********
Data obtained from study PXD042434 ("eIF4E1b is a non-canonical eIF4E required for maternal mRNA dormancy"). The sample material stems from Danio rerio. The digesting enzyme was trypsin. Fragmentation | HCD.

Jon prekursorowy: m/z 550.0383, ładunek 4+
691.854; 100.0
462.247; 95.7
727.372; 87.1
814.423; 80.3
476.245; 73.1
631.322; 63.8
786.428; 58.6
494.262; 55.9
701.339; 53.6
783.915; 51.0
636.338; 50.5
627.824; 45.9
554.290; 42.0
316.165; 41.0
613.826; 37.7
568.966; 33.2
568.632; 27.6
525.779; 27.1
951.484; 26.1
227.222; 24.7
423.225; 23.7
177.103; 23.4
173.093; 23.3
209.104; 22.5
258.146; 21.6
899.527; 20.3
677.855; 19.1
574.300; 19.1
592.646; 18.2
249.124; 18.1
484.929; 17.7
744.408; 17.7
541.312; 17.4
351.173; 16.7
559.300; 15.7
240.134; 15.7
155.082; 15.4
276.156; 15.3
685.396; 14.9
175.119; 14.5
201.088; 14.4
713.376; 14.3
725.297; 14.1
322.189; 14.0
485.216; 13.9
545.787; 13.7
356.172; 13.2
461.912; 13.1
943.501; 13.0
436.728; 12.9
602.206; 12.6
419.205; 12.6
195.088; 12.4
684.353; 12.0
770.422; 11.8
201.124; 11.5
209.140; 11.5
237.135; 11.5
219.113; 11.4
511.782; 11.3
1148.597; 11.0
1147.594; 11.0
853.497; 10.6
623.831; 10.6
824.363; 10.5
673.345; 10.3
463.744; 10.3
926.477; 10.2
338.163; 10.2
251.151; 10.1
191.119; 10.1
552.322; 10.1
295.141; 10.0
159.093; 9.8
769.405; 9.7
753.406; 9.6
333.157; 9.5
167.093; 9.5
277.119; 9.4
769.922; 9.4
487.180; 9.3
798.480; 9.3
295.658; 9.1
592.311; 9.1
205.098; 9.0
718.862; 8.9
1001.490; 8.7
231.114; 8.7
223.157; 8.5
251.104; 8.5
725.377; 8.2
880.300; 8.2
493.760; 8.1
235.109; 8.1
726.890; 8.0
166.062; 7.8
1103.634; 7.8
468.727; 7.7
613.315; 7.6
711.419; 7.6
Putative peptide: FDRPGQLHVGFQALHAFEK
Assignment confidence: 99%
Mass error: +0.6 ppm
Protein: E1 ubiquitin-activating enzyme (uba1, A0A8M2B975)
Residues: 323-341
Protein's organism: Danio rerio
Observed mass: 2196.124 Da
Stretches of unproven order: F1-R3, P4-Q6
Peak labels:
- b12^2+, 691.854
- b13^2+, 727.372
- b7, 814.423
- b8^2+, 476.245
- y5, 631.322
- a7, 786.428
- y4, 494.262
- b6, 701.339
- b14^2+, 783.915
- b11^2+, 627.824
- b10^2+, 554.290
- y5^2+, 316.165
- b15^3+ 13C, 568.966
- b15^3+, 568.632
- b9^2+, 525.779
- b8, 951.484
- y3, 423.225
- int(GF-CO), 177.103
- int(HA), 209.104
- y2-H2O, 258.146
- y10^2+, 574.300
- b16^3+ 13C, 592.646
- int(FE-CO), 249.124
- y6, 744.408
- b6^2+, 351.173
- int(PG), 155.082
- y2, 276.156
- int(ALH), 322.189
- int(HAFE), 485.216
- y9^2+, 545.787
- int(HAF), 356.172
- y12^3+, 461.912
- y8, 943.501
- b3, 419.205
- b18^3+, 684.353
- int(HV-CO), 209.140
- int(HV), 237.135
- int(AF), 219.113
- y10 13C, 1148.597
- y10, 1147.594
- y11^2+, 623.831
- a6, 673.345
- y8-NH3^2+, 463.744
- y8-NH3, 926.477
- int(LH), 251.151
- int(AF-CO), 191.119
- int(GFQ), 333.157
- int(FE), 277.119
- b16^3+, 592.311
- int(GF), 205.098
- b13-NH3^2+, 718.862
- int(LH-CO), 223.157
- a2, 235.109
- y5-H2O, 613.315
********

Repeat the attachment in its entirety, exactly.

Data obtained from study PXD042434 ("eIF4E1b is a non-canonical eIF4E required for maternal mRNA dormancy"). The sample material stems from Danio rerio. The digesting enzyme was trypsin. Fragmentation | HCD.

Jon prekursorowy: m/z 550.0383, ładunek 4+
691.854; 100.0
462.247; 95.7
727.372; 87.1
814.423; 80.3
476.245; 73.1
631.322; 63.8
786.428; 58.6
494.262; 55.9
701.339; 53.6
783.915; 51.0
636.338; 50.5
627.824; 45.9
554.290; 42.0
316.165; 41.0
613.826; 37.7
568.966; 33.2
568.632; 27.6
525.779; 27.1
951.484; 26.1
227.222; 24.7
423.225; 23.7
177.103; 23.4
173.093; 23.3
209.104; 22.5
258.146; 21.6
899.527; 20.3
677.855; 19.1
574.300; 19.1
592.646; 18.2
249.124; 18.1
484.929; 17.7
744.408; 17.7
541.312; 17.4
351.173; 16.7
559.300; 15.7
240.134; 15.7
155.082; 15.4
276.156; 15.3
685.396; 14.9
175.119; 14.5
201.088; 14.4
713.376; 14.3
725.297; 14.1
322.189; 14.0
485.216; 13.9
545.787; 13.7
356.172; 13.2
461.912; 13.1
943.501; 13.0
436.728; 12.9
602.206; 12.6
419.205; 12.6
195.088; 12.4
684.353; 12.0
770.422; 11.8
201.124; 11.5
209.140; 11.5
237.135; 11.5
219.113; 11.4
511.782; 11.3
1148.597; 11.0
1147.594; 11.0
853.497; 10.6
623.831; 10.6
824.363; 10.5
673.345; 10.3
463.744; 10.3
926.477; 10.2
338.163; 10.2
251.151; 10.1
191.119; 10.1
552.322; 10.1
295.141; 10.0
159.093; 9.8
769.405; 9.7
753.406; 9.6
333.157; 9.5
167.093; 9.5
277.119; 9.4
769.922; 9.4
487.180; 9.3
798.480; 9.3
295.658; 9.1
592.311; 9.1
205.098; 9.0
718.862; 8.9
1001.490; 8.7
231.114; 8.7
223.157; 8.5
251.104; 8.5
725.377; 8.2
880.300; 8.2
493.760; 8.1
235.109; 8.1
726.890; 8.0
166.062; 7.8
1103.634; 7.8
468.727; 7.7
613.315; 7.6
711.419; 7.6
Putative peptide: FDRPGQLHVGFQALHAFEK
Assignment confidence: 99%
Mass error: +0.6 ppm
Protein: E1 ubiquitin-activating enzyme (uba1, A0A8M2B975)
Residues: 323-341
Protein's organism: Danio rerio
Observed mass: 2196.124 Da
Stretches of unproven order: F1-R3, P4-Q6
Peak labels:
- b12^2+, 691.854
- b13^2+, 727.372
- b7, 814.423
- b8^2+, 476.245
- y5, 631.322
- a7, 786.428
- y4, 494.262
- b6, 701.339
- b14^2+, 783.915
- b11^2+, 627.824
- b10^2+, 554.290
- y5^2+, 316.165
- b15^3+ 13C, 568.966
- b15^3+, 568.632
- b9^2+, 525.779
- b8, 951.484
- y3, 423.225
- int(GF-CO), 177.103
- int(HA), 209.104
- y2-H2O, 258.146
- y10^2+, 574.300
- b16^3+ 13C, 592.646
- int(FE-CO), 249.124
- y6, 744.408
- b6^2+, 351.173
- int(PG), 155.082
- y2, 276.156
- int(ALH), 322.189
- int(HAFE), 485.216
- y9^2+, 545.787
- int(HAF), 356.172
- y12^3+, 461.912
- y8, 943.501
- b3, 419.205
- b18^3+, 684.353
- int(HV-CO), 209.140
- int(HV), 237.135
- int(AF), 219.113
- y10 13C, 1148.597
- y10, 1147.594
- y11^2+, 623.831
- a6, 673.345
- y8-NH3^2+, 463.744
- y8-NH3, 926.477
- int(LH), 251.151
- int(AF-CO), 191.119
- int(GFQ), 333.157
- int(FE), 277.119
- b16^3+, 592.311
- int(GF), 205.098
- b13-NH3^2+, 718.862
- int(LH-CO), 223.157
- a2, 235.109
- y5-H2O, 613.315